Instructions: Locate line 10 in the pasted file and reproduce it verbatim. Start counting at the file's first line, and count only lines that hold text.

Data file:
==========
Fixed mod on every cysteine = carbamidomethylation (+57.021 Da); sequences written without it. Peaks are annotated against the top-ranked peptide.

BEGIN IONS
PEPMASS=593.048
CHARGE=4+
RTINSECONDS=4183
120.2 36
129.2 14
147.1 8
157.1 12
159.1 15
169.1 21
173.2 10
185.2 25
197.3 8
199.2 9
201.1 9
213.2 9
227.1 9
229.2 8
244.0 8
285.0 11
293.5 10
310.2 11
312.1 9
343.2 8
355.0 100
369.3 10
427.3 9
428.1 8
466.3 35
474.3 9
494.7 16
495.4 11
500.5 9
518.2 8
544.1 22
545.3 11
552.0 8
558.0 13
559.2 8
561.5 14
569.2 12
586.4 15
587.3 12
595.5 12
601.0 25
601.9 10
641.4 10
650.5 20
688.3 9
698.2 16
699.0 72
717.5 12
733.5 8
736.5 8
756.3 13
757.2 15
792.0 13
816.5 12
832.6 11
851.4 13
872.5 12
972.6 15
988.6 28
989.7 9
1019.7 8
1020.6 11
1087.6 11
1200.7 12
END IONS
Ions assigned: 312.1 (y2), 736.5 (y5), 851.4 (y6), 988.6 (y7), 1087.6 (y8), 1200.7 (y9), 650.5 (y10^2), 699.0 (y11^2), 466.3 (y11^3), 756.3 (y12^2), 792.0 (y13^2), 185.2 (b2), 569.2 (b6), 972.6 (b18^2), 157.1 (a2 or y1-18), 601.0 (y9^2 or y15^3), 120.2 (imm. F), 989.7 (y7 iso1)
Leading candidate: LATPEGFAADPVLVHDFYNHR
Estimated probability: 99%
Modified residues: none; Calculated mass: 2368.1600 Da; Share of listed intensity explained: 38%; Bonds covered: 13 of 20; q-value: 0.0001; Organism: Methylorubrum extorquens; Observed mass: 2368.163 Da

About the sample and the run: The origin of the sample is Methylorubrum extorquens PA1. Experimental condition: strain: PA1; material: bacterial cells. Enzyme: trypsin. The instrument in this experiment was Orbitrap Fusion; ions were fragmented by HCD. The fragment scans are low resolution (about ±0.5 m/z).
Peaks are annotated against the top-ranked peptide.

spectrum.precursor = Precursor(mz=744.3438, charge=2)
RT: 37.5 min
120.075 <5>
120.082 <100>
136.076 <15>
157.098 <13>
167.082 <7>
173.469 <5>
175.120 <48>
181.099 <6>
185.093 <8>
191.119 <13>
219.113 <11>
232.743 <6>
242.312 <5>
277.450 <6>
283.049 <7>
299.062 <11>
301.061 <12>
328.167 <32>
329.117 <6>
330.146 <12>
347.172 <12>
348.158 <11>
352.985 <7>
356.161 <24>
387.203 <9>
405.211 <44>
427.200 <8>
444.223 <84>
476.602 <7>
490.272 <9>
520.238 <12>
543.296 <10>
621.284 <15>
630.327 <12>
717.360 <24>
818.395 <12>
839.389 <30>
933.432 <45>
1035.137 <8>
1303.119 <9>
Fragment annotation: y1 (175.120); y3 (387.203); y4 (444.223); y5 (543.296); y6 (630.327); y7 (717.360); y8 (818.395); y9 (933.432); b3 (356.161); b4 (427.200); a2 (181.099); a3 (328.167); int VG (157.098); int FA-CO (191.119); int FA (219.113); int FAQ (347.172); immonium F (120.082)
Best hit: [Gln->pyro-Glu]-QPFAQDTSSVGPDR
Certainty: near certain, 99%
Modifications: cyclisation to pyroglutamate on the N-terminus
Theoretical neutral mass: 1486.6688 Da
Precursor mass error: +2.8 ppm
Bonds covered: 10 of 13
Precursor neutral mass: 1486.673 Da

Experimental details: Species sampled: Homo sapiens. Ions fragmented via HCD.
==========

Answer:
159.1 15